Climate-related risks and their business impacts are the focus of attention for annual report readers like never before. However, if we look at the annual reports of global banks, their progress in disclosing climate-related matters in annual reports has slowed down in 2021.

We note that heightened regulation generally results in enhanced disclosures in the annual reports. Although all the banks provide disclosures of climate-related matters in their 2021 annual reports, the nature and extent of information disclosed varies significantly across the banks in our analysis and appears to be driven by whether there is regulation (or regulatory guidance) in a country or region.

The formation of the International Sustainability Standards Board (ISSB) marks a critical milestone in the journey towards a consistent global baseline of investor-relevant sustainability reporting, including climate. In anticipation of the new IFRS® Sustainability Disclosure Standards (the Standards) from the ISSB, some banks may have taken a wait-and-see approach until they have more clarity about the new Standards.

Banks’ detailed and comparable climate-related reporting creates transparency on how banks are exposed to climate risk via their financing and how banks are working with their clients on the transition to a low-carbon society, in alignment with local and global commitments.

Veronica Palmgren
Sustainable Finance & Corporate Sustainability
KPMG Finland

Banks continue to focus on risk management

Banks are aware of climate-related risks. 77 per cent of the banks disclose that they are integrating climate-related risks into their wider risk management framework and that they are starting to follow the more ‘business as usual’ processes of identification, assessment, management and reporting of climate-related risk. Many of the banks also acknowledge that climate-related risk is an overarching risk that impacts their other risks. Their most commonly impacted other risks are credit risk, reputational risk, operational risk and compliance risk.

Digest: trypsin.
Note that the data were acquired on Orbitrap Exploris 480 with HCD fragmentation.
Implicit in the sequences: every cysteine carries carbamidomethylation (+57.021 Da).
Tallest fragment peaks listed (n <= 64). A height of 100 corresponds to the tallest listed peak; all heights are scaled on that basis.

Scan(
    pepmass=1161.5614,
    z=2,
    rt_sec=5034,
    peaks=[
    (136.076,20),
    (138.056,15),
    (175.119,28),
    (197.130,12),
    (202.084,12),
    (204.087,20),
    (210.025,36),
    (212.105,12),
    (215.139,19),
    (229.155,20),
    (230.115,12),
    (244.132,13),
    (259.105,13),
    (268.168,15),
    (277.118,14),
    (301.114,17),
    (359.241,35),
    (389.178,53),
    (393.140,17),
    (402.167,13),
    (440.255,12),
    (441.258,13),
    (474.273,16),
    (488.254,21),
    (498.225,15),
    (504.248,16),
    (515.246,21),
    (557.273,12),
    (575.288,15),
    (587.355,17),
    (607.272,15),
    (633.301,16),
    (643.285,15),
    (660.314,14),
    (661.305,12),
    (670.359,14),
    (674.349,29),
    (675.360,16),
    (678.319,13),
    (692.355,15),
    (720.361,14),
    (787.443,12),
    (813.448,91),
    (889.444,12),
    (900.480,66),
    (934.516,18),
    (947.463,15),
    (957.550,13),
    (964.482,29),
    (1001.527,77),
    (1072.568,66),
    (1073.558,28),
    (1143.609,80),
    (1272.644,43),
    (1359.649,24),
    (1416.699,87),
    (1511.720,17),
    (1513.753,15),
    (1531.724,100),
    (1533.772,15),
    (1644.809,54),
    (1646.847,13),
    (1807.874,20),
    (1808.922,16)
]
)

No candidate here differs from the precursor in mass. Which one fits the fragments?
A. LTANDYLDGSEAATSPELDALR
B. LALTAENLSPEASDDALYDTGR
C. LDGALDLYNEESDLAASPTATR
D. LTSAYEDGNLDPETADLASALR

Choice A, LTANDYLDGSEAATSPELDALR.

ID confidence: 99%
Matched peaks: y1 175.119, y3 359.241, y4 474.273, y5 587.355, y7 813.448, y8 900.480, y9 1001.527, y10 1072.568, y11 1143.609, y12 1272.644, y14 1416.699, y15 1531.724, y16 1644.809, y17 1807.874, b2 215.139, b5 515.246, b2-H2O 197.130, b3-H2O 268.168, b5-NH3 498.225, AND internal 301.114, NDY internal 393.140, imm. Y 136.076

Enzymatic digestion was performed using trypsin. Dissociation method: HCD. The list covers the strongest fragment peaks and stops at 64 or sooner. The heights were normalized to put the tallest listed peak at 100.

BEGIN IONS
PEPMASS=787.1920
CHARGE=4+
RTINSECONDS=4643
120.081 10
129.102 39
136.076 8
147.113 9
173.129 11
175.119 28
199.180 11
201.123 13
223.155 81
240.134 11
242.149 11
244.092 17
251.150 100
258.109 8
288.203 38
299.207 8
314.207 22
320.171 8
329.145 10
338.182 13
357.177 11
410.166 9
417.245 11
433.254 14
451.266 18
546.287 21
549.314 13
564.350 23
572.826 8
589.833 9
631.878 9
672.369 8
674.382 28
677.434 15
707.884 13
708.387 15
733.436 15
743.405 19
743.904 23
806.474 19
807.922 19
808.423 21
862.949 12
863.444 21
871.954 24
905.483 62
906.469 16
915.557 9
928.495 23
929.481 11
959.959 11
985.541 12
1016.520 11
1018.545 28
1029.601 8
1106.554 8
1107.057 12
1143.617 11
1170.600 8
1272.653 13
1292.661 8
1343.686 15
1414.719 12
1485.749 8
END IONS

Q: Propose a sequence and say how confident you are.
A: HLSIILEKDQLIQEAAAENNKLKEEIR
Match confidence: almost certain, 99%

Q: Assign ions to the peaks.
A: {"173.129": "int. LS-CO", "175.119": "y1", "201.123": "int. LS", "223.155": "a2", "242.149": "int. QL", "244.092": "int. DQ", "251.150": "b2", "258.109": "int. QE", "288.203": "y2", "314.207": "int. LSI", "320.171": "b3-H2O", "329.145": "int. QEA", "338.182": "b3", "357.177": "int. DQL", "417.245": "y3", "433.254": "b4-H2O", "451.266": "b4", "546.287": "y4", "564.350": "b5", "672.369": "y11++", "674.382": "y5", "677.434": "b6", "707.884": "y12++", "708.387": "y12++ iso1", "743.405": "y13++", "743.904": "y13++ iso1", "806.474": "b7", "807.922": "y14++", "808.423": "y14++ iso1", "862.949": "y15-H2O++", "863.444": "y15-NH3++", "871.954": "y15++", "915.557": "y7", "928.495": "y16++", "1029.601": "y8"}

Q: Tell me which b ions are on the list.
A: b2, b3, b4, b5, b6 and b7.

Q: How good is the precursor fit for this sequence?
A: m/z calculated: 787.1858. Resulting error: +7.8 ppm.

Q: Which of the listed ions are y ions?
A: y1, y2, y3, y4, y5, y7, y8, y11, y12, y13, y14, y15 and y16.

37 per cent of the banks in our analysis mention ‘climate’ in the notes to the financial statements. Generally, the nature and extent of information disclosed by these banks is currently minimal – e.g. disclosing in a single statement that climate-related impacts have been considered in the cash flow projections used for goodwill impairment assessments.

Financial risk management (focusing on credit risk) and accounting policies are the two most common notes where climate-related impacts are mentioned. For banks, the logical place to see discussion of climate-related risks in the financial statements would be in the notes related to measuring expected credit losses (ECLs). Climate-related risks may impact the expected cash flows to be received and, therefore, the banks’ exposure to credit losses.

It is expected that banks continue to work towards more robust climate change related practices across the three defense lines and that climate change becomes a matter closely overseen by the board with all the banks.

Riikka Sievänen, PhD
Sustainable Finance & Corporate Sustainability
KPMG Finland

The key findings:

  • Banks continue to focus on risk management.

  • It’s all about the front part of an annual report – disclosures in the financial statements are less common.

  • Metrics and targets remain vague in the annual reports. Banks have made significant commitments to sustainable finance, but without quantitative information on metrics such as financed emissions it is difficult for users to track their progress.

Read the full report here:

We performed benchmarking of the climate-related disclosures included in the 2021 annual reports of 35 major global banks. We have selected banks across the UK and Europe, Australia, Canada, Asia, and the US.